Thursday, 28 March 2013

Fleshing Out

OK, fine.  Sometimes I don't see the wood for the trees. Admittedly, those trees might have zombies hiding behind them, so you can understand my choice of focus.  Even so, how did I miss this?

(In The Flesh spoilers below the fold.)

In all my fretting over the use of zombies a a metaphor for mental illness evidenced by the first episode of In The Flesh, I completely missed what the first episode hinted at, right up until the second one screamed it to the heavens.  Kieren isn't just suicidally depressed, he's gay.

The moment that registers, a whole bunch of things click into place.  This isn't about zombies as a metaphor for how society treats the mentally ill, it's about how the way society treats the mentally ill works so well as a metaphor for how they treat homosexuality, there's a none trivial group of people who think it's the same thing.  This is about the conflation of three totally different things, where one of them happens to be being a zombie.

This is why the critical moment in episode two comes when one of the HVF is bitten by a zombie and... nothing happens. No infection, no sudden death followed by a rising from the grave.  One the most superficial level this is just another way of distinguishing In The Flesh from the ocean of competing zombie narratives.  But if any such story was to do away with the idea of infectious shambling corpses, of course it's this one.  Because mental illness isn't catching, and gayness isn't communicable, but it's amazing - and immensely depressing - to get people to absorb that fact.

It also brings a new level of pathos to the story of Rick.  From the trailer's last week it looked like this episode would be about Rick returning home and his father - who murdered a man's wife just a few days earlier because her heart wasn't  beating any more - turning on a sixpence and accepting his zombified son in an outburst of hideous, rank hypocrisy.  What we get instead is something more interesting; a man who can neither accept his son is undead or is gay.  And, more to the point, a man who's son cannot accept either truth himself.  It's a stunning display not of hypocrisy but of the human mind's staggering ability to lie to itself so completely that the evidence of one's eyes - to say nothing of logic itself - is utterly overwhelmed.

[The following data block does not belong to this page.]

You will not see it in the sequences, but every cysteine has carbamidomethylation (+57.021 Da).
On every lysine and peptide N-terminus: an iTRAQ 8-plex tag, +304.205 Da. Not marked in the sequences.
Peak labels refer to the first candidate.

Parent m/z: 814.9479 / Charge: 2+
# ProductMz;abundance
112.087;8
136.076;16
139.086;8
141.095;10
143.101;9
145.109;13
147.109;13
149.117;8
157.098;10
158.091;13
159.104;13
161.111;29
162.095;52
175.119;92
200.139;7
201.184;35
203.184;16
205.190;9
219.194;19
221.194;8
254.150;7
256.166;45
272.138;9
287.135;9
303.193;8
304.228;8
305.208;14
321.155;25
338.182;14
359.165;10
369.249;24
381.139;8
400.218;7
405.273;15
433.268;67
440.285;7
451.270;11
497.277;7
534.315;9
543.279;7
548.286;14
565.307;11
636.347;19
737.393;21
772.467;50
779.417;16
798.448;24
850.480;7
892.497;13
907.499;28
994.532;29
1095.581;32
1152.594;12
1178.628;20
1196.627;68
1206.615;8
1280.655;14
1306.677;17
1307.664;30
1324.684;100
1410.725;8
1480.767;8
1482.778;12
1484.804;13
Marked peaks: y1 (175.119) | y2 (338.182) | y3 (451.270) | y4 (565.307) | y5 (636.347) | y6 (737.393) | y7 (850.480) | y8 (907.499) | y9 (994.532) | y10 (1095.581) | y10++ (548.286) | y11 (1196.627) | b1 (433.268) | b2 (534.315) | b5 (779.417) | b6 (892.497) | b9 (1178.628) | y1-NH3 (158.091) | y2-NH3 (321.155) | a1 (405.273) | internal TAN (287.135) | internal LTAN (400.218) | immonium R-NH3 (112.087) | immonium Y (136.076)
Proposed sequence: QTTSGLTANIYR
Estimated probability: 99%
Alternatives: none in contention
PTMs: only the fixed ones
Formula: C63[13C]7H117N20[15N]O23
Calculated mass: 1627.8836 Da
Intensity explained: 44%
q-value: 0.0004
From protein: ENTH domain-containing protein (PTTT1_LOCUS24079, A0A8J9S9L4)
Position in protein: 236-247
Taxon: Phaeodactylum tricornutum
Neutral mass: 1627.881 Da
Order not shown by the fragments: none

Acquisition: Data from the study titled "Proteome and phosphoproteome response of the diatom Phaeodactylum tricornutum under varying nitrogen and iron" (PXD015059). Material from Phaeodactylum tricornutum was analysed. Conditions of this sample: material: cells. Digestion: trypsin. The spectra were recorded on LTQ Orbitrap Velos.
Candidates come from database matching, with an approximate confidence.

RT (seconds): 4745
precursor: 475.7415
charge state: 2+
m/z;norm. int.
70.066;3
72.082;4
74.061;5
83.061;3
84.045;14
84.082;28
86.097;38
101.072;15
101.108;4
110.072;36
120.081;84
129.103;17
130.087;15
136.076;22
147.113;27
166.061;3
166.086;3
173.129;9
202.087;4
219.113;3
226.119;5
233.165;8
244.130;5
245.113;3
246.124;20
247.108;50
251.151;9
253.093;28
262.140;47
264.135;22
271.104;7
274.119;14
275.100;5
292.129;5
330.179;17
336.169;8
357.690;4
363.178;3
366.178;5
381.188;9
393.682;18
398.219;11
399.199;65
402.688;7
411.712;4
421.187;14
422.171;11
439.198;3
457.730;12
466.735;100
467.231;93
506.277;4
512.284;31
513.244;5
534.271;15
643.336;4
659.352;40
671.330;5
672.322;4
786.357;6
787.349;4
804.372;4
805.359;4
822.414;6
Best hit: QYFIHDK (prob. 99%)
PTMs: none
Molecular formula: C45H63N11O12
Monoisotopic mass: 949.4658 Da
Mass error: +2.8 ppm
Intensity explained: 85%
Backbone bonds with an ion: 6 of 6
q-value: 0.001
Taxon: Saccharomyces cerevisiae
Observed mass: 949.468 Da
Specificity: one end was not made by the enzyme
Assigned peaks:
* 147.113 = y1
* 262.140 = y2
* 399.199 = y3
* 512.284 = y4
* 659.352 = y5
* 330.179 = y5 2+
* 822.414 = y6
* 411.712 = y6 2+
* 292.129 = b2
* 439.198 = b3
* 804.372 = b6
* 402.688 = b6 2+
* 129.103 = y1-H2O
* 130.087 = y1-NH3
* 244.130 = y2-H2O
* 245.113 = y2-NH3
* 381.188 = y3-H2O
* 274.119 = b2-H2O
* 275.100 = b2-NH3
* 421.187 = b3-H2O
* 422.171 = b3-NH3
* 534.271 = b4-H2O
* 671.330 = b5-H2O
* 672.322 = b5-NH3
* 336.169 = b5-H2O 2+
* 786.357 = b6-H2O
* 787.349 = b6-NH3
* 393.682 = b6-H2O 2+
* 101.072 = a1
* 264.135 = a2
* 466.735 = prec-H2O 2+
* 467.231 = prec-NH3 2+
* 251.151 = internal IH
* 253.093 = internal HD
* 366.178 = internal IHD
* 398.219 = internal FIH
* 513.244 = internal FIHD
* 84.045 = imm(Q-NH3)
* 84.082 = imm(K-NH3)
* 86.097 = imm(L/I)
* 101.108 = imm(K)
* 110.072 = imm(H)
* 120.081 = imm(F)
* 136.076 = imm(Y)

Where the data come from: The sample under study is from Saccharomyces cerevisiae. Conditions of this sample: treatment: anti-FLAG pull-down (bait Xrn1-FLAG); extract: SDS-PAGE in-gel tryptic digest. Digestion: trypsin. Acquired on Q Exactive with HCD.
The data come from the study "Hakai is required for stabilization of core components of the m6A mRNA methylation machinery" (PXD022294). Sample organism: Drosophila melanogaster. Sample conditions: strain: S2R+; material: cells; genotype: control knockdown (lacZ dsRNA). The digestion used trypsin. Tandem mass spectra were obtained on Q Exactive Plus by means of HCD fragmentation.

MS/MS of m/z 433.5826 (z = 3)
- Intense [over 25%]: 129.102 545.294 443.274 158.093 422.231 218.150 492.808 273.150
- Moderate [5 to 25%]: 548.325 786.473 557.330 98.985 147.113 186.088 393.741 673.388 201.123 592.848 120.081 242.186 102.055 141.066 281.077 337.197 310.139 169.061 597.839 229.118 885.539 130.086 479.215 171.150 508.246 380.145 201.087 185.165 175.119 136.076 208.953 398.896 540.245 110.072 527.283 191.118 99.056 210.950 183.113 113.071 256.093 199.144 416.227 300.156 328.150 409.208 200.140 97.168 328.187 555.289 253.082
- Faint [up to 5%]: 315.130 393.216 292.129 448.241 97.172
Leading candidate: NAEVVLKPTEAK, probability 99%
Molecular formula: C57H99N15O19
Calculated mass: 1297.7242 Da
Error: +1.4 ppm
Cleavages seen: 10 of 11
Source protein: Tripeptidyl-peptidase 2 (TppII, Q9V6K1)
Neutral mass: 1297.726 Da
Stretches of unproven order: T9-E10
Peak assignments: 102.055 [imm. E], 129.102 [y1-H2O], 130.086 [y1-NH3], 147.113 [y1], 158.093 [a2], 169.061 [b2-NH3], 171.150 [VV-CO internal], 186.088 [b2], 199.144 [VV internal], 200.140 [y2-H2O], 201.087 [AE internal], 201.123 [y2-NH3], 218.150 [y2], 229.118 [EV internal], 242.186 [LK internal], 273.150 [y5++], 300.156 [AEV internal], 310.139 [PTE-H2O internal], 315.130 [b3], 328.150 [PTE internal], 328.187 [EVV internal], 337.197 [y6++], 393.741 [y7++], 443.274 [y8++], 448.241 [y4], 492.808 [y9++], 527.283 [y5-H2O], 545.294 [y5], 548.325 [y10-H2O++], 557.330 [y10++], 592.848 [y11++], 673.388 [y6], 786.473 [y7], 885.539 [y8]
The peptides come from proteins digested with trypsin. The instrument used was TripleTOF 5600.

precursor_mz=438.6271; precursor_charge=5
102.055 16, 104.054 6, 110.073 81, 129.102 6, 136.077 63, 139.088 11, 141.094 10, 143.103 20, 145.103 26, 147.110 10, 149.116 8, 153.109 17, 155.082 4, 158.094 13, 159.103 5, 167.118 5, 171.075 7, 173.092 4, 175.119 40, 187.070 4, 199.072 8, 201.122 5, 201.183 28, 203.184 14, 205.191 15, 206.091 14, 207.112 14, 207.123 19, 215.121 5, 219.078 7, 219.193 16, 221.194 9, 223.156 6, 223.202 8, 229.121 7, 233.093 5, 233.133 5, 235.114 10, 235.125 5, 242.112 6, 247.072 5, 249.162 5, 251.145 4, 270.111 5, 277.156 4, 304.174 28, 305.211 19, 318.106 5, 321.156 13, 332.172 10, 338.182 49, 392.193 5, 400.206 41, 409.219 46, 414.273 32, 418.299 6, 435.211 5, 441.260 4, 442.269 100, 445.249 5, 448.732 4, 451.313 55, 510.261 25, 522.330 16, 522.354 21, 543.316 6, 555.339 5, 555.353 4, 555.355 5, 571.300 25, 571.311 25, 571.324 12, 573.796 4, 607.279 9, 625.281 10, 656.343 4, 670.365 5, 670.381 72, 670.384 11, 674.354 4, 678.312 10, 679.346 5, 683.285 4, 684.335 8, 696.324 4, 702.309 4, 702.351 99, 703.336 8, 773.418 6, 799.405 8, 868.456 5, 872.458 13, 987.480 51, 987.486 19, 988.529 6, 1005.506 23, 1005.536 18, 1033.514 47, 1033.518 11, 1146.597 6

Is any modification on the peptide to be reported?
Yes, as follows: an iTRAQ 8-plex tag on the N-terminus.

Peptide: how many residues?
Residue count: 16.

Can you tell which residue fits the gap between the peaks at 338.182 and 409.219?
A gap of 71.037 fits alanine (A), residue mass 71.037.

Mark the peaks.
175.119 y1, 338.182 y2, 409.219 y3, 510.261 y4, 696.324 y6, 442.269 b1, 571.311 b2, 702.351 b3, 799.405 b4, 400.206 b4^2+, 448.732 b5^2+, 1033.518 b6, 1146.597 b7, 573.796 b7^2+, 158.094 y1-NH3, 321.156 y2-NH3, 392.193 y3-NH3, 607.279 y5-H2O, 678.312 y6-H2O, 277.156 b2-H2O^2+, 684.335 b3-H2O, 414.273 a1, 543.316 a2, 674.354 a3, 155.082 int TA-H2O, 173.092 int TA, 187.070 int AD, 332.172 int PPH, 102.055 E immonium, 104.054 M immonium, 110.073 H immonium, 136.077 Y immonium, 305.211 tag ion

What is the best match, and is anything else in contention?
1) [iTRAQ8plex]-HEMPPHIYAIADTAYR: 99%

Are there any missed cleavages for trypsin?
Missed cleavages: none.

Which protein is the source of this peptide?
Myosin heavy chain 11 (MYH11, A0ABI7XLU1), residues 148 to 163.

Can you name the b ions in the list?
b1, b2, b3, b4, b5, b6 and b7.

So Rick is the prisoner of a "traditional" Northern upbringing: no whining, no puffs, thanks very much.  But is Kieren's family life really all that much better?  If his parents keep putting food in front of him and insist he pretends to eat it, what are the chances they've truly accepted his sexual orientation?  They hid the fact that his first love has returned from Afghanistan, for fuck's sake.  A refusal to engage with the true identity of your children doesn't look any better because your support is built on a lie rather than absent entirely.  A son who's gay, and who killed himself, and all the Walkers want to talk about is how tasty their dinner is.

So, fine.  There are an awful lot of people for whom homosexuality is to be attacked without, and utterly denied within.  Similar truths exist regarding mental illness.  And yes, people like Michele Bachmann will tell you there's actually no difference between the two in any case, or at least she will if she's not ranting about pet manicures or being grilled over ethics violations.  That's definitely something you can run with, and In The Flesh is making a decent fist of it.  But there's still a central problem here, which is that the show has to consider the idea of treatment.

Under the logic of the first episode (or my interpretation of it, at least), the central problem with the series is that PDS sufferers can without warning become resistant to their medication, and immediately regress to the level of mindless killers.  Indeed, the first episode suggested an injection of the medication can actually immediately bring about that change.  At the time, I was harshly critical of this idea, because it suggested that people with mental health issues can be a threat to their communities even if they're taking their prescribed medication.  That struck me as a terrible suggestion, and one that worked against the perceived sympathies of the show.

Now, however, things get even more confused, because if we swivel to the PDS as homosexuality metaphor, this so-called "treatment" is a lie, a villainous con wrecking lives for the sake of persuading bigots and fools that the human experience really should be as small and uniform as they want to make it.  It's no wonder this "treatment" can't keep working indefinitely; it's not a corrective to some flaw in the "patient", it's an attempt to overwrite someone's basic make up.  It's only a matter of time before what's been repressed erupts.  Sooner or later, Kieren will once more become a man-eater, and I don't care how weak a pun that is.

Where does this leave us, though?  It feels as though the two main metaphors the show is using, despite having many parallels, are actually working against each other.  It seems desperately unlikely that we'll get to the end of the final episode on Sunday without someone reverting back to their flesh-chomping antics, but what will that mean?  That we need more tolerance?

 Or that we need more sanitoriums?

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